Bereft family want end to probe

Parents sick of waiting for results of inquiry into their treatment by military after son died in Anzac Day crash

Ben Carson. Photo / NZDF
Ben Carson. Photo / NZDF

The family of a serviceman killed in the Anzac Day air force accident want an end to the overdue inquiry studying their treatment by the military.

Andrew and Pauline Carson have waited 18 months to hear officially what they believe they already know - that the Royal New Zealand Air Force treated them poorly after their son Ben died.

In the wake of the fatal crash which killed three people, including Ben, the Carsons say they were kept from meetings other families were allowed into and overlooked for counselling.

The air force ordered an inquiry by a civilian lawyer into issues raised by the Carsons. The inquiry would also study complaints by the family of survivor Stevin Creeggan. Then defence minister Wayne Mapp mistakenly told media he was dead. The family were later denied information on his condition after an administration error at Wellington Hospital.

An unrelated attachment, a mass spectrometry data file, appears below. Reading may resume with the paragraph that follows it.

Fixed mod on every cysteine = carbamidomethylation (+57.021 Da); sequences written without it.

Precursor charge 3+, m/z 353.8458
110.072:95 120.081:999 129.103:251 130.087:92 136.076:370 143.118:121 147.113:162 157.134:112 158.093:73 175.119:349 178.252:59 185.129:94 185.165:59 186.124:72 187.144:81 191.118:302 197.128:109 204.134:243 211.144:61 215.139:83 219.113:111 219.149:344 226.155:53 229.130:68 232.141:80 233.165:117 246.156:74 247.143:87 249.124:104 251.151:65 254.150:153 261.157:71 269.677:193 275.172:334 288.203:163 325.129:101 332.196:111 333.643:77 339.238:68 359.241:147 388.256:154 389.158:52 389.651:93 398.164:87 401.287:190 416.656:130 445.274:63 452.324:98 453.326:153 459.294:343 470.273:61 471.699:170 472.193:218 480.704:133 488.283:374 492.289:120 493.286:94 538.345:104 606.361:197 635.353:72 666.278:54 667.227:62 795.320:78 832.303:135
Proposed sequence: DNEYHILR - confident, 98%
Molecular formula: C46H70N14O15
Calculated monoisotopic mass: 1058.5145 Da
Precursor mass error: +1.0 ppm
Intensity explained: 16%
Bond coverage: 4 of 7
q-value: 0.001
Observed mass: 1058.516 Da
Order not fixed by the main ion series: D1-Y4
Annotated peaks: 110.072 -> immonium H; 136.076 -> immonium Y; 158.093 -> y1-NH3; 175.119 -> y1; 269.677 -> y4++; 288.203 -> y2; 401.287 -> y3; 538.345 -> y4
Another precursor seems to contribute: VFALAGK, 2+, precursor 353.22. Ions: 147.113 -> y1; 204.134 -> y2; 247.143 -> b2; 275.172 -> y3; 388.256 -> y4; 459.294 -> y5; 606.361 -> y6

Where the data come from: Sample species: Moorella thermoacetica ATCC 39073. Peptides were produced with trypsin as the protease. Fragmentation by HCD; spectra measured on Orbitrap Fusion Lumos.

The inquiry, by Wellington lawyer Matthew McClelland, began in about April 2011. It was due to be completed in December when the terms of reference were extended by the air force to include input from families of others killed in the crash.

The Herald understands those families were happy with how they were dealt with by the air force. The deadline was extended to July but still was not completed.

Mr Carson said the family had recurring problems with the way they were treated. The most recent was discovering on Anzac Day this year that service medals had been presented to their son posthumously.

He said the couple found the medals had been given to Ben's partner. Mr Carson said the air force did not tell them Ben had been awarded medals.

Chief of Air Force Air Vice-Marshal Peter Stockwell said two sets of medals were given to Ben's partner, with the second set intended to be handed on to his parents.

"The NZ Defence Force was only obliged to provide one set. However, the second set was paid for out of air force non-public funds ... in the interests of Ben's parents as well as Ben's partner both retaining copies of his medals."

Defence Minister Jonathan Coleman said he had been briefed on the reasons for the delay and accepted they were valid.

- NZ Herald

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